Geography in the News: Keystone Pipeline and Canadian Tar Sands

By Neal Lineback and Mandy Lineback Gritzner, Geography in the NewsTM and Maps.com

KEYSTONE PIPELINE AND CANADIAN TAR SANDS CONTROVERSY

Supporters and protesters continue to lobby both the White House and U.S. Congress for and against the 1,700-mile long (2,736-km) Keystone pipeline running from Alberta, Canada, to the U.S. Gulf Coast. The Keystone XL, as the pipeline is called, would carry oil from Canada’s tar sands, reportedly one of the largest but dirtiest sources of oil on earth.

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Tar sands, also called oil sands, actually contain no tar. They are instead deposits in the earth made of clay, sand, water and bitumen, a heavy, black, viscous crude oil, much like cold molasses. The bitumen cannot easily be separated from tar sands’ other components. Instead, it must be extracted from the tar sands, an expensive and complex process.

Additionally, it requires two tons (1.8 metric tons) of tar sands to create one barrel of oil.

To extract the bitumen, tar sands are normally strip-mined, or mined with open pit methods. Alternatively, steam is injected into deep deposits to heat the sands, thus reducing the bitumen’s viscosity. This allows the bitumen to be pumped out more like conventional crude oil.

Bitumen, however, is not ready to be refined when it leaves the earth. Because it is so viscous, bitumen must be diluted with lighter petroleum before its transported by pipelines to ultimately be upgraded into synthetic crude oil.

Large deposits of tar sands exist in many countries of the world including the United States, Russia and Middle Eastern countries. Canada and Venezuela, however, have the largest deposits of tar sands. Together, they are estimated to hold about 3.6 trillion barrels of oil. Comparatively, the world’s known crude oil reserves equal about 1.75 trillion barrels.

With about 1.7 trillion barrels of oil in Canada’s tar sands, also called the Athabasca oil sands, the country has moved ahead of Mexico and Saudi Arabia to become the largest supplier of oil and refined products to the United States. As recently as 2011, the United States imported about 780,000 barrels a day of tar-sands oil from Canada, 60 percent of Canadian production.

Whether or not the United States should ramp up its oil imports from Canada is the big question. Doing so would mean completion of the $7 billion Keystone XL pipeline from northern Alberta to refineries in Texas.

Few people can argue that importing oil into the United States from Canada is better than importing it from the Middle East. According to media reports, the Canadian government, the oil industry and many in the U.S. Congress support increasing Canadian tar-sands oil imports to the United States, including construction of the pipeline. Many citizen groups vehemently oppose the pipeline based mainly on environmental concerns.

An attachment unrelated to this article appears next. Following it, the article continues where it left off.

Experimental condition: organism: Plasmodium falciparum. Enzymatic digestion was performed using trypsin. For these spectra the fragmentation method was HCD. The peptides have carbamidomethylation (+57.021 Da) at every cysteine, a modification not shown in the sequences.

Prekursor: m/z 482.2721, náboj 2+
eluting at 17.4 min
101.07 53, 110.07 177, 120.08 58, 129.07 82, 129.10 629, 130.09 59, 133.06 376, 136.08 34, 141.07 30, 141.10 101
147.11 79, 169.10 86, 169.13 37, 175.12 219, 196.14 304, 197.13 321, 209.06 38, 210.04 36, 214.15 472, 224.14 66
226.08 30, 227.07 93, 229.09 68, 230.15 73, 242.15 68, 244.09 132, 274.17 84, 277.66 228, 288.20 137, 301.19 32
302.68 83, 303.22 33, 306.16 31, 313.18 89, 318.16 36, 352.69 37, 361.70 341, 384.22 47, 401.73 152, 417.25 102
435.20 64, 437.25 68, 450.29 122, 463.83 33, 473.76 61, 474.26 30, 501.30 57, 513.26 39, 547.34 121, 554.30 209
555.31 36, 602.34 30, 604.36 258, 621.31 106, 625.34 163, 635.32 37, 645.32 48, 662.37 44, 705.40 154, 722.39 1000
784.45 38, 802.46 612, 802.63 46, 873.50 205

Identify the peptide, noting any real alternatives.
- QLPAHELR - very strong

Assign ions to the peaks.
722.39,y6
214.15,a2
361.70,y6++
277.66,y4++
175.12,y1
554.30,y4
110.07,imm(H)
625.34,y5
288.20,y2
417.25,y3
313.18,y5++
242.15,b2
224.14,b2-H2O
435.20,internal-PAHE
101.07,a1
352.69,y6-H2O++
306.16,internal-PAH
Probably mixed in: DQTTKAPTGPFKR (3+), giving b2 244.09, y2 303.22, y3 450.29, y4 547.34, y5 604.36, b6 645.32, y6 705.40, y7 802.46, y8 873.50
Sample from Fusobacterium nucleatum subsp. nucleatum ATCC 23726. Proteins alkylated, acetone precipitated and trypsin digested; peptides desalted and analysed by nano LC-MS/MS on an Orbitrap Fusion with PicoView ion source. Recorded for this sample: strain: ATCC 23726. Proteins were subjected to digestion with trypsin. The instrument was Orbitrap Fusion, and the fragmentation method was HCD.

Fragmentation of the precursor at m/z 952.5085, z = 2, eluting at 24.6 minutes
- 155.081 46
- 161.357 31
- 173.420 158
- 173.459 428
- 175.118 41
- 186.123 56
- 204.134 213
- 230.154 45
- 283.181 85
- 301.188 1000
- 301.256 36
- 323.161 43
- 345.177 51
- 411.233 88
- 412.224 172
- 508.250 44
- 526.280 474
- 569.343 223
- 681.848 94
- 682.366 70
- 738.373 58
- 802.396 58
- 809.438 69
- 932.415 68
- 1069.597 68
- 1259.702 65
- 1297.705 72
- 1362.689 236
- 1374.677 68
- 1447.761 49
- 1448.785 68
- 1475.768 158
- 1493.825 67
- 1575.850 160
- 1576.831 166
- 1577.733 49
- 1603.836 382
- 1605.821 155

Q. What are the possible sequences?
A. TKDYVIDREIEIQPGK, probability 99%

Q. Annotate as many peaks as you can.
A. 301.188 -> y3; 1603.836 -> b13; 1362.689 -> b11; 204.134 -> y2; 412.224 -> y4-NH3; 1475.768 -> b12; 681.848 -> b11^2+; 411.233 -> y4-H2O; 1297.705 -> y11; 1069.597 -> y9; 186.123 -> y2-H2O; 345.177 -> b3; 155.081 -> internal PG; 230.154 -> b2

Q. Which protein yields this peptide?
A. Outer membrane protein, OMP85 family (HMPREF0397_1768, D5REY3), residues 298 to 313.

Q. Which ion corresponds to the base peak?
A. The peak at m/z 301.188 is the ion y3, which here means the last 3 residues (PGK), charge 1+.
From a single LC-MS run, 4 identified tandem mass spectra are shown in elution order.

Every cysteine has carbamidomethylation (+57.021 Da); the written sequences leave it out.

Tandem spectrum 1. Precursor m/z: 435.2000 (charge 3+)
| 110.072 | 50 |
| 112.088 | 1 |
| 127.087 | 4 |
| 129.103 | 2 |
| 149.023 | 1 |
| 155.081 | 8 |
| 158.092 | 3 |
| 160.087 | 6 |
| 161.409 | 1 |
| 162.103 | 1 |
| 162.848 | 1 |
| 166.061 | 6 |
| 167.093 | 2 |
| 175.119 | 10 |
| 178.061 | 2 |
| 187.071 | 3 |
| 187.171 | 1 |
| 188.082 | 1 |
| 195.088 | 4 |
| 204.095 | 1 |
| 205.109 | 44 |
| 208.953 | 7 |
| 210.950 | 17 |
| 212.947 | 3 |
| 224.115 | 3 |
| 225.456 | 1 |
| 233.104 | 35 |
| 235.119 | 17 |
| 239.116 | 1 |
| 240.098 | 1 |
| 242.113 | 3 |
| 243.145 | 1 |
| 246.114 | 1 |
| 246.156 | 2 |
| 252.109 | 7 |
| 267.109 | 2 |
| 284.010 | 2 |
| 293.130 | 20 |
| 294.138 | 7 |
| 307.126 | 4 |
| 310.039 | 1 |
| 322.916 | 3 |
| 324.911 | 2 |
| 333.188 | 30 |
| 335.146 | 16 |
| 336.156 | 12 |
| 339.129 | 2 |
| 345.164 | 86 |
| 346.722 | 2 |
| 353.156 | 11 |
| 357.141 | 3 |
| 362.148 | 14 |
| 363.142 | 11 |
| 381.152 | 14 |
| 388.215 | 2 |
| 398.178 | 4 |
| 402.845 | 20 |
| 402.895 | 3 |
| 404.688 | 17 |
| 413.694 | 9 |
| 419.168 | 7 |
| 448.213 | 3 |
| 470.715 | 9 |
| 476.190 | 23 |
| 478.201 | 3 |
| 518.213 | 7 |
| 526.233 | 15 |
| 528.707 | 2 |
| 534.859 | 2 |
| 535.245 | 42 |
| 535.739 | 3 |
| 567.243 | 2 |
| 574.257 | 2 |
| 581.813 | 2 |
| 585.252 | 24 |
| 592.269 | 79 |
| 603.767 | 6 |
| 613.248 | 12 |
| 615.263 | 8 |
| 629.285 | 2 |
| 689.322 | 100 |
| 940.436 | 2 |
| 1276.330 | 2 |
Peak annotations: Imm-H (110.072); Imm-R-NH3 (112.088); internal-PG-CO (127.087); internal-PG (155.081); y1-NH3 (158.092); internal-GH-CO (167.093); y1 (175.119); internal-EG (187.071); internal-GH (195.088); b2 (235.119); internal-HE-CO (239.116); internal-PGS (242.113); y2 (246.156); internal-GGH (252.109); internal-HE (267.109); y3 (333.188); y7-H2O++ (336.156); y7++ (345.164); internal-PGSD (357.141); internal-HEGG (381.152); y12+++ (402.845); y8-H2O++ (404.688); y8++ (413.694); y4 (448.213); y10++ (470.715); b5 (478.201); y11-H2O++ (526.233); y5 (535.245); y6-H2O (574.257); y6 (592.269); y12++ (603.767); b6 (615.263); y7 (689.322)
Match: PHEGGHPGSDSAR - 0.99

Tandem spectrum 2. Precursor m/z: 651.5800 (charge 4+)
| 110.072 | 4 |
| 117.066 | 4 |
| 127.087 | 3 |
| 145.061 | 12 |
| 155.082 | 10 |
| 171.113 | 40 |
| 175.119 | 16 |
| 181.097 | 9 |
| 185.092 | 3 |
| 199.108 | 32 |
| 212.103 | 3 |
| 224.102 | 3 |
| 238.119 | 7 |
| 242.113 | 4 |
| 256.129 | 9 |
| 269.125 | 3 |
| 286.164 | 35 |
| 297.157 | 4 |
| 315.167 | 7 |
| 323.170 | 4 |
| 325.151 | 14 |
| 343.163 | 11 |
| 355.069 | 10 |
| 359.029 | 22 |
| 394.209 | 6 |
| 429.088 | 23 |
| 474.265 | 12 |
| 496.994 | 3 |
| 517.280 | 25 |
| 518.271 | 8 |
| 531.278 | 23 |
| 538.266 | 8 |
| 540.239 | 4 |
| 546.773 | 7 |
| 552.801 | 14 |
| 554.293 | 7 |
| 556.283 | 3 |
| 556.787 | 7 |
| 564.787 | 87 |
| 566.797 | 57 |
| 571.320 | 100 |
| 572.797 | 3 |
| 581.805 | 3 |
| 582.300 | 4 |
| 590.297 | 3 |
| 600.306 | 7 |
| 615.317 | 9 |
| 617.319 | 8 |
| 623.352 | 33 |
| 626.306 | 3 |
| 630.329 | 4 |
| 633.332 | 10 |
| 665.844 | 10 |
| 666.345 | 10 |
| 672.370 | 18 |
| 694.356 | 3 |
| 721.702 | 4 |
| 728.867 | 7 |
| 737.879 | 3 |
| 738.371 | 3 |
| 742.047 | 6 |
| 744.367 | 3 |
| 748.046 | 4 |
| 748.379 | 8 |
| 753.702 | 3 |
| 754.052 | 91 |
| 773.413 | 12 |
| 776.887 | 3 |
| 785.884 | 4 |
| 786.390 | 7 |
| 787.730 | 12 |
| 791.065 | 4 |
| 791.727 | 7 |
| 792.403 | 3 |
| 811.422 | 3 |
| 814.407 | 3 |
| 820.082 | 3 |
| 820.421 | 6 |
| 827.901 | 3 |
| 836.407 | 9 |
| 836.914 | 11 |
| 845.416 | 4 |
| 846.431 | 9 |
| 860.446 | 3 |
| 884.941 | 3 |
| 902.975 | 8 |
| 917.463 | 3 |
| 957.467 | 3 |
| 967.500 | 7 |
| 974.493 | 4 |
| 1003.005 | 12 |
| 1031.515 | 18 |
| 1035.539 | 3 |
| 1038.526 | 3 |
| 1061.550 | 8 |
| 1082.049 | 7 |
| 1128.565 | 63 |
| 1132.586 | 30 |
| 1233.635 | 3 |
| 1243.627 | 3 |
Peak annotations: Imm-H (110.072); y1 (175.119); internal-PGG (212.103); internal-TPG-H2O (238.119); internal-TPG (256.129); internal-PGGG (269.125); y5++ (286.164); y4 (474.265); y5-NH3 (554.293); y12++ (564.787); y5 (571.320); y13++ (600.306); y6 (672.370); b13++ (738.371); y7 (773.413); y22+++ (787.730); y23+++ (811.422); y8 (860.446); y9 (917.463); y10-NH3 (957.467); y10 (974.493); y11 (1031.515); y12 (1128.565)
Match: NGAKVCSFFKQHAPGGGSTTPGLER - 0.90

Nevertheless, while the United States undoubtedly needs plenty of oil, many question whether it should come from Canada’s tar sands. There are three main arguments against the Keystone XL.

First, making liquid fuel from tar sands keeps the United States dependent on a very polluting source of energy. The process required for steam injection and refining reportedly generates two to four times the amount of greenhouse gases per barrel of oil as conventionally produced oil.

The second argument is against the pipeline itself. While the Keystone XL could transport another 700,000 barrels of tar-sands oil to the United States every day, it carries substantial risks. Tar-sands oil is more corrosive in nature than conventional oil. Opponents of the Keystone XL say the tar-sands oil could corrode the pipeline leaving it at an increased risk for spills.

The proposed location of the Keystone pipeline has changed several times and may yet change again. An early location stretched across the Ogallala Aquifer in Nebraska. The Ogallala is a shallow aquifer, one of the largest sources of freshwater in the world and crucial for the $20 billion agricultural operations of the region.

The third objection involves the fluidity of the world’s petroleum market. Oil from the Keystone that might be refined along the Gulf Coast may be sold to foreign markets and may not reach the U.S. markets at all.

As controversy swirls around tar sands and the Keystone XL pipeline, Americans struggle to strike a balance between their energy needs and environmental pollution.

And that is Geography in the News.

Co-authors are Neal Lineback, Appalachian State University Professor Emeritus of Geography, and Geographer Mandy Lineback Gritzner. University News Director Jane Nicholson serves as technical editor.

Sources: http://www.bellinghamherald.com/2011/09/15/2185849/pipeline-could-spur-huge-economic.html and http://ostseis.anl.gov/guide/tarsands/index.cfm

This is a revision of GITN 1114 Oil Sands Controversy for David Braun’s NewsWatch blog, originally written for Maps.com’s Maps101 Education package October 7, 2011. This was just one of nearly 900 of the 1200, full-length weekly Geography in the News articles (with Spanish translations) are available in the K-12 online education resource Maps101.com, including maps and other supporting materials and critical thinking questions.

 

Changing Planet

Neal Lineback has written weekly Geography in the News (GITN) articles for more than 25 years (1,200 published articles) while he was Chair of Geography and Planning at Appalachian State University and since. In 2007, he brought his daughter Mandy Gritzner in as a co-author. She is also a geographer with a graduate degree from Montana State University. GITN has won national recognition and numerous awards from the Association of American Geographers, the National Council for Geographic Education and Travelocity, among others..